Using bathroom humor to try to improve India’s rural sanitation

It will take all of three seconds to recognize UNICEF India’s recent “Take The Poo To The Loo” is not your average public service announcement.

The Indian government and private aid groups have struggled with the country’s rural sanitation for years. UNICEF India’s video campaign is an attempt to curb public defecation — by employing a catchy song. In it, a man is awakened by the need to have a bowel movement and is chased by an army of excrement until he builds them a bejeweled latrine. All this to a four-minute long flatulence-themed bass line and a toilet flush melody.

According to UNICEF India, the song was produced by Indian composer Shri, who is known for his contributions to the 2012 film “Life of Pi.” The video appears to be the organization’s latest in their campaign to end open defecation, which according to the CBC, results in 72,000 tons of human waste a day.

In 2012, the BBC reported that just under half of India’s 246.6 million households had toilets leaving 49.8 percent to defecate in the open. While some of UNICEF India’s previous videos have framed this as an affront to female dignity, it is more pressing public health issue.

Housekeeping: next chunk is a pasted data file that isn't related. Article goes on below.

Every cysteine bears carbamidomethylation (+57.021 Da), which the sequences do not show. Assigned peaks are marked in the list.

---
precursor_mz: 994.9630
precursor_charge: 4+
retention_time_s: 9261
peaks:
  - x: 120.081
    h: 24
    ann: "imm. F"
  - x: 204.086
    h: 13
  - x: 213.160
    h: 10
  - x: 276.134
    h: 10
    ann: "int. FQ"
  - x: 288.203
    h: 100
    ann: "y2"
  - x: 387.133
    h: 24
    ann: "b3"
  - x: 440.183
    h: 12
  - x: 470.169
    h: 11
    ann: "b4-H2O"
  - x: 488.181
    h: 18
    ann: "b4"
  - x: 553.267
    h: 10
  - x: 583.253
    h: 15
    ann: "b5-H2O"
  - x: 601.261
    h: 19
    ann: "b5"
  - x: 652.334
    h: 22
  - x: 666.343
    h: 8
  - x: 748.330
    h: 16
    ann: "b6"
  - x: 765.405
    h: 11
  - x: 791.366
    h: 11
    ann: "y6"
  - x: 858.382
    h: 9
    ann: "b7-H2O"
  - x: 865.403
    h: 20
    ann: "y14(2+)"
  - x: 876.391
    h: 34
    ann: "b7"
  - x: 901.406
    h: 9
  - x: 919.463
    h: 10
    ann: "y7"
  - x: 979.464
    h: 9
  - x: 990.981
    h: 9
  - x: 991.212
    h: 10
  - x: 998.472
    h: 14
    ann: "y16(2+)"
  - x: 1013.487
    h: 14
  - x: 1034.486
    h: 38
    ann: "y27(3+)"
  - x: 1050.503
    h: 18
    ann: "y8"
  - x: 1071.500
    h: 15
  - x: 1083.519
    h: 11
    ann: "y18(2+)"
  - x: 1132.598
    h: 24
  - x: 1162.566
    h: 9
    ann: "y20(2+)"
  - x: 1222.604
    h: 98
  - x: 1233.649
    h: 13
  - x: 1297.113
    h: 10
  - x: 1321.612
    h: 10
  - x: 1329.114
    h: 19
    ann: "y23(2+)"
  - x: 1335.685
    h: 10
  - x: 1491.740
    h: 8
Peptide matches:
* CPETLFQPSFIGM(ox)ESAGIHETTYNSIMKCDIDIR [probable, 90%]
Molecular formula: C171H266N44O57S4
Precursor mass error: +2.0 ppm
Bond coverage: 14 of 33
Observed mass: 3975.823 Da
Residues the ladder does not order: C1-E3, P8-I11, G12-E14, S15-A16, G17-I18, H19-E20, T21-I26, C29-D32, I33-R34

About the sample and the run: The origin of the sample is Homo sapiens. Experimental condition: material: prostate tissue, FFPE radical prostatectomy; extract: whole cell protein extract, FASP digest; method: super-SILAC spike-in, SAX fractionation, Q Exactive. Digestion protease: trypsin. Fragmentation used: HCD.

Disposing of feces in the open leave the most vulnerable, especially children, at a high risk of microbial contamination which causes diarrhea. According to UNICEF India, “children weakened by frequent diarrhea episodes are more vulnerable to malnutrition and opportunistic infections such as pneumonia.” Chronic malnutrition can also stunt educational opportunities, the organization’s website reads.

The video has soared well over the channel’s other education and health-themed videos with over 77,000 views. It might be good for a laugh but what will it do to actually stem open defecation? Probably not much. But UNICEF India has also tried mobilizing village women to encourage household sanitation and other organizations have also stepped in.

In 2011, the Bill & Melinda Gates Foundation funded 16 researchers to engineer a safe and sustainable solution to human waste. Project designs included collapsible and solar powered toilets. There was even a toilet that transformed human waste into a “charcoal-like product” for cooking fuel or fertilizer.

There are many more researchers who have dedicated themselves to the dirty business of revamping India’s sanitation system. It might not be the most glamorous job in the world but UNICEF India’s crazy video will keep trying to prove you otherwise.